Archive for August 16, 2010

Contrasting priorities: what’s your backyard look like?

August 16, 2010 3 comments

Contrasting Priorities

Two backyards; two houses removed from one another in almost any neighborhood in Traverse City. One backyard devoted to producing food, shelter and relaxation, the other backyard devoted to parking cars as close as possible to the backdoor. Both with front yard parking.

There are costs to our choices.


We’re all subsidizing parking and it ain’t cheap

August 16, 2010 3 comments

NOTE: Originally posted Aug. 16, 2010, posted as a sticky Dec. 6, 2012. Previous post in this sticky series: Got Parking? Hell Yeah.


Monday’s Quote

“Minimum parking requirements act like a fertility drug for cars.”

~Donald C. Shoup, “The High Cost of Free Parking

Minimum parking requirements, by cities, developers and financial institutions, set parking capacities to handle peak demands and one result is an over built environment. As well, it leads to one of the most cited findings in Shoup’s book, that 99% of all automobile trips end in free parking. What the findings, and the title of the book suggest, is that it is only a small portion of the story. Parking simply isn’t free. Even parking in your driveway has costs.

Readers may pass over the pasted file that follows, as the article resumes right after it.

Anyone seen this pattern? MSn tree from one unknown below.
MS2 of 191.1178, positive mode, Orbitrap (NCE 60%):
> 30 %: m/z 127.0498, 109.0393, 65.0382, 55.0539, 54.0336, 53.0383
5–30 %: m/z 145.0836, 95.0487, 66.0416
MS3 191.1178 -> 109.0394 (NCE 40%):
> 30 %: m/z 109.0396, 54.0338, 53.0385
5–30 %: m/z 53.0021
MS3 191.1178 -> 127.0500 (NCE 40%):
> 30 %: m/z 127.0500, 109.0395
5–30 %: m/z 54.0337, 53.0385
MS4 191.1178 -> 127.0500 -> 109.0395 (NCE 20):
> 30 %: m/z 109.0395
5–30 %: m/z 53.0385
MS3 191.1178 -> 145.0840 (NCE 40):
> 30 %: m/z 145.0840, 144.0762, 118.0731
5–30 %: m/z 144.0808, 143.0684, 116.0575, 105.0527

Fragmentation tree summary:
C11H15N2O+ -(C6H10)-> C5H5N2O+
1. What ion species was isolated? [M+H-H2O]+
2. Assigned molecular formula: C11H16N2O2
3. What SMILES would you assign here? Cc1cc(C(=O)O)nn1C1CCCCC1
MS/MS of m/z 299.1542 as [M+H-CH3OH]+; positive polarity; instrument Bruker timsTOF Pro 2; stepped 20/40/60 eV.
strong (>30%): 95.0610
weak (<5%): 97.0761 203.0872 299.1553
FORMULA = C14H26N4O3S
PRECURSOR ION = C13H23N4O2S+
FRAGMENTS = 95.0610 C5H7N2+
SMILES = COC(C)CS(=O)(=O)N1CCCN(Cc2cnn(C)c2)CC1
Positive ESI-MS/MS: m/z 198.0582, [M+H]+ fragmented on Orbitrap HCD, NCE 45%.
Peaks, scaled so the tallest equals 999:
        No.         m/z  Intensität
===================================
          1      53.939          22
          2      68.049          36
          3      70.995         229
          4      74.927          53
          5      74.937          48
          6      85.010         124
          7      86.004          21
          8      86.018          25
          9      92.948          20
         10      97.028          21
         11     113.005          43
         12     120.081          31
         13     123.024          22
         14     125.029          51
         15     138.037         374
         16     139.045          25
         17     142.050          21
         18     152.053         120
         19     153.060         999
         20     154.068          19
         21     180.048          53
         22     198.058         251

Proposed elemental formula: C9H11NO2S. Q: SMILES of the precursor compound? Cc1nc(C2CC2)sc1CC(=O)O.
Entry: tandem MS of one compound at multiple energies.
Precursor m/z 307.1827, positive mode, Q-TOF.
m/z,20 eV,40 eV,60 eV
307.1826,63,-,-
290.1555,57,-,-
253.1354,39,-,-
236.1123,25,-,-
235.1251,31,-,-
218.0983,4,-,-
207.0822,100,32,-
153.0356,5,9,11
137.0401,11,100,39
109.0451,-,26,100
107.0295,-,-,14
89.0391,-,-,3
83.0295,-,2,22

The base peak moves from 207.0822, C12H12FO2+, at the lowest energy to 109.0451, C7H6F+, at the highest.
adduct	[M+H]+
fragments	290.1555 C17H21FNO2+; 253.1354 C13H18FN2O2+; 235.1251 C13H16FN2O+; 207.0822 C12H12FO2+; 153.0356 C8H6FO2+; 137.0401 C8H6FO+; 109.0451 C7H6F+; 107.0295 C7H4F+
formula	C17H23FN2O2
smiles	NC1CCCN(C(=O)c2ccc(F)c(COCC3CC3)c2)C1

Basic maintenance, like seal coating, is only the beginning & one of the most obvious costs of parking (photo: GLHowe)

We all subsidize parking, even if you never drive. We do so financially and in opportunity costs that ‘serve the automobile’. This feeds into a system that dictates consequential planning & priorities that otherwise could be focused on development for people, not their 2-ton transportation tools. According to Shoup, we subsidize parking in ever-increasing sums totaling in the billions of dollars ($127 billion in 2002 NYTimes).

One result, is more cars trips.

Traverse City, like many cities, is beholden to systems, cultures and politics that demand cheap, abundant, front-door parking. It includes territorial claims by the vocal and egocentric demands of business owners & residents; people who simply don’t want to ‘over-think‘ the issue & view parking as a right, despite the externalities associated with it. The financing system also encourages the building of things like parking decks as ‘development’, but sees no value in building community capital based on life away from the car.  Just try to remove parking from a new development!

Streetfilms recently sat down with Shoup to talk about parking in New York. The big cities are where his policies should be the easiest sell, as the density and land values already dictate a high rate of transit and active transportation. Yet, resistance is everywhere and smart parking policy is often watered down or pushed back another 10 years, every 10 years. This includes Traverse City.

An introduction to Parking (with a New York focus)

UPDATE: There is also an excellent Radio interview from Change Radio with Professor Shoup with this great quote:

When it comes to parking, staunch conservatives become ardent communists.

I’m still looking for a copy of The High Cost of Fee Parking to borrow.

Any other Shoupistas out there with a copy? 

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